Chevron Corp. said it plans to start early work on an expansion of its 43 billion Australian dollars (US$42.57 billion) Gorgon liquefied natural gas project in Australia next year, in a move to capitalize on rising Asian demand for clean-burning fuels.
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Chevron said it has discovered enough gas offshore of Western Australia state to increase Gorgon’s production capacity to more than 15 million metric tons of LNG by adding a fourth train, or processing unit, to the three already being built. It is targeting a formal decision on the expansion in 2013.
Japan will likely want to buy more Australian LNG to meet its future fuel needs if explosions and radiation leaks at the reactors damaged by Friday’s earthquake and tsunami trigger a domestic backlash against nuclear power, industry executives and analysts say.
Chevron has 80 trillion cubic feet of natural gas reserves in the Asia-Pacific region, much of it offshore of Australia.
Japanese customers underpin Chevron’s gas sales commitments from Gorgon’s first phase. China, which is building several LNG receiving terminals along its coastline, and India are also vying for Australian LNG supply.
However, expanding Gorgon would heap extra pressure on a labor market that is tightening as rival Australian gas export projects get underway or target expansions within the next five years. These include several proposed plants in Queensland state that will convert coal seam gas to LNG using technology previously untried on a large scale.
Australia is set to leapfrog Qatar as the world’s biggest LNG supplier in the future, with the potential to produce over 100 million tons of LNG annually if all projects on the drawing board are built, engineering contractor WorleyParsons Ltd. said recently.
San Ramon, California-based Chevron expects to commence front-end engineering and design, or FEED, work on Gorgon’s fourth LNG train in 2012. This planning work is important because it enables companies to get a clearer view on how much projects will cost to build and whether they will be feasible.
“We found enough gas for this expansion and plan to enter FEED in 2012,” Jim Blackwell, Chevron Executive Vice President of Technology and Services, said late Monday in a meeting with analysts.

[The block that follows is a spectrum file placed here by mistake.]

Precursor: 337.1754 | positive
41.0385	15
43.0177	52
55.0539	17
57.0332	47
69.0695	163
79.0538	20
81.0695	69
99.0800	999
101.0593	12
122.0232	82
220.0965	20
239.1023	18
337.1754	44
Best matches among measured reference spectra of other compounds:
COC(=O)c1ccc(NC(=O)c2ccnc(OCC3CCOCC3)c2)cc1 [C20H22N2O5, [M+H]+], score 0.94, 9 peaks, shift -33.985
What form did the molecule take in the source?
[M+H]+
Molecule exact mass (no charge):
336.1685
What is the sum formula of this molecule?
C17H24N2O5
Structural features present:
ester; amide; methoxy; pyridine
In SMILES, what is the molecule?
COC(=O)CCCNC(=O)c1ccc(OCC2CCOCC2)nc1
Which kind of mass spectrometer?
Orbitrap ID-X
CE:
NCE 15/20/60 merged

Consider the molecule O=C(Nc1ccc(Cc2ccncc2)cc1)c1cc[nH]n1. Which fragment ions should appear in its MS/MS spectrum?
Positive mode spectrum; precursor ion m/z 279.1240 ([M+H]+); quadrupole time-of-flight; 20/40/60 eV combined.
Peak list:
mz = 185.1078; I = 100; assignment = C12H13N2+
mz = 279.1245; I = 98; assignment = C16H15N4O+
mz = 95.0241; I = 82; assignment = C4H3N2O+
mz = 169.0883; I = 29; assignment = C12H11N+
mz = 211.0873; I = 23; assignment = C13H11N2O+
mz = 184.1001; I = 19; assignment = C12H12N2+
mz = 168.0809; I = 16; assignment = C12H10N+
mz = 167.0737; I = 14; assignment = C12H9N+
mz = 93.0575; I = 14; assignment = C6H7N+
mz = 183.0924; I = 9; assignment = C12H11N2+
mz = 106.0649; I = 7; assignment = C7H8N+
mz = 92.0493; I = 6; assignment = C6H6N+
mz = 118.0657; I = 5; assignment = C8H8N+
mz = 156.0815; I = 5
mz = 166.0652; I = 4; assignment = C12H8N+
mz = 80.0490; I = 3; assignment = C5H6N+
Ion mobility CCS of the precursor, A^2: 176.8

Attracted by Australia’s stable regulatory regime, large gas reserves and proximity to Asian buyers, international energy companies are spending billions of dollars developing natural gas terminals on the country’s coastline
Chevron signed off on Gorgon’s initial phase in September 2009 and plans to ship its first LNG cargo from the project – located on the nature reserve of Barrow Island – in 2014.
The U.S. oil giant owns nearly 50% of the Gorgon project, which also counts ExxonMobil Corp. and Royal Dutch Shell PLC as major investors.
Chevron and its partners may have an advantage over rival projects in keeping down labor costs as Gorgon’s first phase is due for completion in 2014, and many workers could be kept on site to work on the expansion.
In addition to the Gorgon project, Chevron is separately developing the Wheatstone project on the Western Australian coast. It hopes to make a decision on investing in the first, two-train phase of that LNG development this year.
Wheatstone is “well positioned for train three and further expansions,” Mr. Blackwell said.
Rival developments in Australia include a planned expansion of Woodside Petroleum Ltd.’s Pluto project, four coal seam gas-to-LNG projects in Queensland and Inpex Corp.’s Ichthys joint venture with Total SA in Australia’s Northern Territory
In a sign that executives are seeing opportunities to sell more LNG to Japan in the wake of the problems at the Fukushima Daiichi nuclear power facilities, Origin Energy Ltd. Chief Executive Grant King said on Tuesday that LNG is Japan’s “balancing fuel.”
It is “easy to understand that people might think that this (incident) would change the long-term fuel mix in Japan,” Mr. King said.
Origin is planning a 35 billion Australian dollar (US$34.7 billion) gas export terminal in Queensland in partnership with ConocoPhillips. The venture signed up China Petroleum & Chemical Corp., better known as Sinopec Corp., as its first customer last month.
Nomura analyst Xavier M. Grunauer said potential changes to Japanese energy policy could spark a move away from nuclear power and create new long-term demand for LNG.
“We note that new demand from Japan would be largely unexpected and could supply a new push to Australia’s LNG projects yet to be sanctioned,” Mr. Grunauer said.